I taught high school math for about six weeks as a substitute (one of the most exhilerating experiences of my life) and managed to get all four years of students excited about coming to math classes every day. I found out after the fact that a couple of the classes had asked for a meeting and crowded into the Principal's office to ask that I be made their permanent math teacher. The only thing I did differently was to make sure they understood _why_ we studied each topic and how mastering the course material might affect their lives. That tiny bit extra was all they needed!
We're all mostly good guys/gals - the essential difficulty lies in finding out what the problems really are; and in trying to puzzle out how much of each problem /can/ be solved.
-- Morris Dovey DeSoto Solar DeSoto, Iowa USA http://www.iedu.com/DeSoto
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wrote:

A period here would suffice.
The schools had those parents for 12 years and the thing that amazes me is that those parents are willing to let that system get its hands on _their_ kids.

First, shoot the "educators" and the education professors and the education theorists and burn all the education texts and start over with a clean slate--it would be difficult for them to do worse than what we have now.

And this won't happen until the teachers actually _know_ from first hand experience what value that knowledge has in their world beyond school. And that can't happen as long as most teachers go from school to teachers' college to teaching school without ever once having to find out how to apply that knowledge themselves.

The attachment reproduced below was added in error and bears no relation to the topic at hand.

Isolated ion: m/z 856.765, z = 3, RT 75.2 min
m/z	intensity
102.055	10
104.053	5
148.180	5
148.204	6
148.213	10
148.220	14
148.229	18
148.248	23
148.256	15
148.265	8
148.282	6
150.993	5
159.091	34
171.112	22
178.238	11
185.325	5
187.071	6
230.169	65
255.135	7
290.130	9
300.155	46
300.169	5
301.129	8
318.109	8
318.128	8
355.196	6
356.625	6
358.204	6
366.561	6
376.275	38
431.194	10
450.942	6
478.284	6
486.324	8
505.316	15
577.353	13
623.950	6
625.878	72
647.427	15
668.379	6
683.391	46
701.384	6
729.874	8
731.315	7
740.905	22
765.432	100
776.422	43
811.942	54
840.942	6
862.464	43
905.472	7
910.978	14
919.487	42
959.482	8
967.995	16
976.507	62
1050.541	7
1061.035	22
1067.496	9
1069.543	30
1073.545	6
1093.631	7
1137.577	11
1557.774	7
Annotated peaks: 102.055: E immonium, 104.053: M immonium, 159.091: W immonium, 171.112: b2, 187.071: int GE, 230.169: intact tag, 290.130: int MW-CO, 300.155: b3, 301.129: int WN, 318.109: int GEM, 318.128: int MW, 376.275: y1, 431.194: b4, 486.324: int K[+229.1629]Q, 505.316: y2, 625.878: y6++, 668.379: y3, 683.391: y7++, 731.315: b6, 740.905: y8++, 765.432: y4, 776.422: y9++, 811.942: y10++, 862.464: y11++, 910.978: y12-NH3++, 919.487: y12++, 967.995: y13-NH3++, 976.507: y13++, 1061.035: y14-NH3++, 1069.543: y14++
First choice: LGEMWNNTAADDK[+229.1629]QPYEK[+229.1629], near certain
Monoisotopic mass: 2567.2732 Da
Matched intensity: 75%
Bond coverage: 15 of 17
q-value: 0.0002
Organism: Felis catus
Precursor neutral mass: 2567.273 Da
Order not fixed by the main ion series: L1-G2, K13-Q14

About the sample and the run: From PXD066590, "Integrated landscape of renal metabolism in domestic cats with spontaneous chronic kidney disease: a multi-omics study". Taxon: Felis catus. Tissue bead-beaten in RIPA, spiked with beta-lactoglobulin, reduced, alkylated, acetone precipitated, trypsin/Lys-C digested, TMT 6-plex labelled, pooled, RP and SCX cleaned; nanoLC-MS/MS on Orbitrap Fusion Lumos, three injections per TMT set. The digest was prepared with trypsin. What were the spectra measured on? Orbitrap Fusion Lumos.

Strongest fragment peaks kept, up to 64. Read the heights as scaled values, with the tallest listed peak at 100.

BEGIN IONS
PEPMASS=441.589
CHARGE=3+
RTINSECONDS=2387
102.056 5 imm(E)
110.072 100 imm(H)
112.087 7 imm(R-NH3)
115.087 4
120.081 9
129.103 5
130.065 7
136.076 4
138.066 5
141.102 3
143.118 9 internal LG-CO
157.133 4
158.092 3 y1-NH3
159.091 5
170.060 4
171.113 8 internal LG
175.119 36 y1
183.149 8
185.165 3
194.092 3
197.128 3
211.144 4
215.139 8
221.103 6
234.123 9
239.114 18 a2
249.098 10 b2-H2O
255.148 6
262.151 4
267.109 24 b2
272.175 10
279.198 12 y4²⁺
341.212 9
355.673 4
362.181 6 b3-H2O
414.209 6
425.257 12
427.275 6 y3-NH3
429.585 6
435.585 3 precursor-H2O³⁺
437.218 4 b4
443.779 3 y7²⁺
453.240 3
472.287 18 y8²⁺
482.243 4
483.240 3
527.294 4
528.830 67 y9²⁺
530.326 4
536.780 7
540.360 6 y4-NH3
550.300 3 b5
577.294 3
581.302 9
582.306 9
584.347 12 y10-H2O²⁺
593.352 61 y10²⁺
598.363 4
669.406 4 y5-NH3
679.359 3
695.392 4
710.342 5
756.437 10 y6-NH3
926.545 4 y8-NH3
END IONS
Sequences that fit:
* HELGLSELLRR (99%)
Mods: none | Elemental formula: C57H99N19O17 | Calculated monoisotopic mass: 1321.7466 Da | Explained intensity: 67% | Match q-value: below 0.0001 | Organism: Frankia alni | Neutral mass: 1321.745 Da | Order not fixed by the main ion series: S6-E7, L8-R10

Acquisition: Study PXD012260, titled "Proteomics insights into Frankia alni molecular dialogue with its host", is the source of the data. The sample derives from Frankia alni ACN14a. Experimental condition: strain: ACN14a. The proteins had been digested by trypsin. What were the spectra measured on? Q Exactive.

Oh, the kids know why they're taking the courses. Because each one takes them one step closer to escaping from durance vile.

And that's the difference between you and a typical schoolteacher. You actually _know_ how to apply that math to real-world problems.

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/

The school never saw the many of the parents. A large percentage of the parents did not live in the US untill very recently.

Brilliant, do you really expect any one to take you seriousely?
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J. Clarke wrote:
| The schools had those parents for 12 years and the thing that amazes | me is that those parents are willing to let that system get its | hands on _their_ kids.
Well, actually the parents don't have (or don't think they have) a choice.
| First, shoot the "educators" and the education professors and the | education theorists and burn all the education texts and start over | with a clean slate--it would be difficult for them to do worse than | what we have now.
Even in Texas I don't think you can do that. It's important to remember that no matter where you're going, you can only start from where you are. I suspect (but don't actually know) that Texas' educators could do a lot worse than is being done now. I'll also guess that there are ways to make *huge* improvements without spending very much.